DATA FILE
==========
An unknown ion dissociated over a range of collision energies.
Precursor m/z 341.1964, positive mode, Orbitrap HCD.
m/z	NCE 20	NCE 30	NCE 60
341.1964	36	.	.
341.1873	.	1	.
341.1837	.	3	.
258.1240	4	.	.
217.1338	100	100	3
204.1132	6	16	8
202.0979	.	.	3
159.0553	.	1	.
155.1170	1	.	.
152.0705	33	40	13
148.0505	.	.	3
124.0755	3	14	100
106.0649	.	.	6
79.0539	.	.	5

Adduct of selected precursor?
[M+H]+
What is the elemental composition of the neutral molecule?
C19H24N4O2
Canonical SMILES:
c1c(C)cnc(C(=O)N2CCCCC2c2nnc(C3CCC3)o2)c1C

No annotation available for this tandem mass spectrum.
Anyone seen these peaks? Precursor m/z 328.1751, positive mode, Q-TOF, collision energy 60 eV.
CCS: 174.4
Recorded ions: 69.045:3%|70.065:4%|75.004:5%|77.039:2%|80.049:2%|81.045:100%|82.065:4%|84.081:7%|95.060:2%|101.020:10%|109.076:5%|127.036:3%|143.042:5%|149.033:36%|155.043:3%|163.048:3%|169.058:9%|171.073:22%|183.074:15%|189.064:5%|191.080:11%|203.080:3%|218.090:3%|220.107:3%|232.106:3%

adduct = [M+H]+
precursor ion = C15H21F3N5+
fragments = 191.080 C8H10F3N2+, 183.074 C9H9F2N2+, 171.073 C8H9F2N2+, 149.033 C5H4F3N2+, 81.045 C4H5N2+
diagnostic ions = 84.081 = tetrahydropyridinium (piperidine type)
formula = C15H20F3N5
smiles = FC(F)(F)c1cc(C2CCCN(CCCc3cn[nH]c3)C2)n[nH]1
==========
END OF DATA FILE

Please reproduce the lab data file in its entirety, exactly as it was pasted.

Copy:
An unknown ion dissociated over a range of collision energies.
Precursor m/z 341.1964, positive mode, Orbitrap HCD.
m/z	NCE 20	NCE 30	NCE 60
341.1964	36	.	.
341.1873	.	1	.
341.1837	.	3	.
258.1240	4	.	.
217.1338	100	100	3
204.1132	6	16	8
202.0979	.	.	3
159.0553	.	1	.
155.1170	1	.	.
152.0705	33	40	13
148.0505	.	.	3
124.0755	3	14	100
106.0649	.	.	6
79.0539	.	.	5

Adduct of selected precursor?
[M+H]+
What is the elemental composition of the neutral molecule?
C19H24N4O2
Canonical SMILES:
c1c(C)cnc(C(=O)N2CCCCC2c2nnc(C3CCC3)o2)c1C

No annotation available for this tandem mass spectrum.
Anyone seen these peaks? Precursor m/z 328.1751, positive mode, Q-TOF, collision energy 60 eV.
CCS: 174.4
Recorded ions: 69.045:3%|70.065:4%|75.004:5%|77.039:2%|80.049:2%|81.045:100%|82.065:4%|84.081:7%|95.060:2%|101.020:10%|109.076:5%|127.036:3%|143.042:5%|149.033:36%|155.043:3%|163.048:3%|169.058:9%|171.073:22%|183.074:15%|189.064:5%|191.080:11%|203.080:3%|218.090:3%|220.107:3%|232.106:3%

adduct = [M+H]+
precursor ion = C15H21F3N5+
fragments = 191.080 C8H10F3N2+, 183.074 C9H9F2N2+, 171.073 C8H9F2N2+, 149.033 C5H4F3N2+, 81.045 C4H5N2+
diagnostic ions = 84.081 = tetrahydropyridinium (piperidine type)
formula = C15H20F3N5
smiles = FC(F)(F)c1cc(C2CCCN(CCCc3cn[nH]c3)C2)n[nH]1